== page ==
He then worked with artists to come up with a unique design for the lotus flower, which resulted in thousands of different designs being tested.

What makes Minh Long’s design special is a combination of East and West, thanks to a Swiss artist.

“I hired a Swiss artist because I wanted my lotus design to strike both Easterners and Westerners.”

Minh fell in love with the artist's work because the lotus flowers she painted had thick but regular petals that somehow made them look warm and tender at the same time.

Using her paintings, Minh and his designers created the unique design for Minh Long. That design has been painted, printed, sculptured and carved onto different products and is adored by both Asian and Western customers.

The work on other designs such as the birds, temples, pagodas and Vietnamese women was no less tough and took Minh’s team two years to complete. Minh repeatedly made tiny alterations to the designs until everyone in the company agreed they were perfect.

But the APEC journey did not simply end there. The process of finding the right materials, testing and producing the final products lasted for months after that, and hundreds of people were called in for the main project of creating just one set of tableware - the one for the APEC gala dinner.

Dinnerware is not only for dining. In the beginning, humans did not even have plates, bowls or spoons. Dining became a culture and an art. As Nguyen Tuan, a famous Vietnamese writer, once said: “a good meal means good food, good surroundings and good company.”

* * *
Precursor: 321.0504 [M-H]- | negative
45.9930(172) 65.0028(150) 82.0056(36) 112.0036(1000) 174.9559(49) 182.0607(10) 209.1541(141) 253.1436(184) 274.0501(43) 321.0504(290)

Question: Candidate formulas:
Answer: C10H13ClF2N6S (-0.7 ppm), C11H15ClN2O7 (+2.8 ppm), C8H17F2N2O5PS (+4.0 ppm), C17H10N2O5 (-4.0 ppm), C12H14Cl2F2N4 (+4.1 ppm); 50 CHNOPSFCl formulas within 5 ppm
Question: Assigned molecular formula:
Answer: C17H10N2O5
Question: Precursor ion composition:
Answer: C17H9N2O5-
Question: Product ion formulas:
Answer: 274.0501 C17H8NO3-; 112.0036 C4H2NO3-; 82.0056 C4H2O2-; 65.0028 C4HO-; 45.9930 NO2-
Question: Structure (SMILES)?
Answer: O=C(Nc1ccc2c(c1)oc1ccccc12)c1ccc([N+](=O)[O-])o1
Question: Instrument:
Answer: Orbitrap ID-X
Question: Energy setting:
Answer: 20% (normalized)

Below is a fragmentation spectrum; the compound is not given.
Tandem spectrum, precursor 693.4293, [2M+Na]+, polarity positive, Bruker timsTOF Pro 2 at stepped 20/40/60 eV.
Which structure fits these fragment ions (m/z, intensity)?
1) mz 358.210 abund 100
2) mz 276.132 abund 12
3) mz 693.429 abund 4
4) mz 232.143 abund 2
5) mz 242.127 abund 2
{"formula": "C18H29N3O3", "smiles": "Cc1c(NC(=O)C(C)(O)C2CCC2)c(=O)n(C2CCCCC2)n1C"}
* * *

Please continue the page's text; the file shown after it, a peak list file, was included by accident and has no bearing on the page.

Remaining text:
Chapter 3:

Quintessence is from the Earth

For Ly Ngoc Minh: “Everything that appears in this life is already the quintessence of nature, and so is earth. What we have to do is use our knowledge, skills and efforts to turn earth into gems.”

The tableware set that Minh Long has created for the APEC gala dinner is made from a mixture of soils from different parts of the world.

“40 percent of this mixture is kaolin clay from across Vietnam. The rest of it is from New Zealand, India, Canada, the U.S., Russia, South Korea, Germany, France and the Middle East,” Minh shared.

The quest for soil of the boss of Minh Long.

After 40 years of playing with soil, Minh knows that this ‘skin of the earth’ has its own soul. Each type of soil is a different individual, a unique child of Mother Nature, and the ones that can be used to create ceramics and porcelain should be among the finest products of nature: rare earth elements, kaolin, felspat, quartz and clay.

And as a rule of nature, it is impossible to find all these types of soil in one place. That is why the process of finding the right materials for Minh Long's porcelain is like “panning for gold”.

For Minh Long's products, the materials must be pure enough to withstand the extreme heat to come out shining and flawless.

Minh remembers the time when he got stuck in a forest in Laos under heavy rain after he had driven more than 2,700 km (1,670 miles) to look for soil, and another time when he spent almost half a day walking through the jungle in Vietnam’s northern province of Vinh Phuc. Flashbacks of traveling hundreds of meters underground to explore a mine in Shanghai and one in New Zealand also stay with him.

Minh had to go on the quest himself because no one else knew what Minh Long really needed, and the entire journey would have been wasted.

But sometimes, he did send workers around the mine to pick up lumps of soil before showing them how to extract exactly what he needed to prepare the tableware for the big party.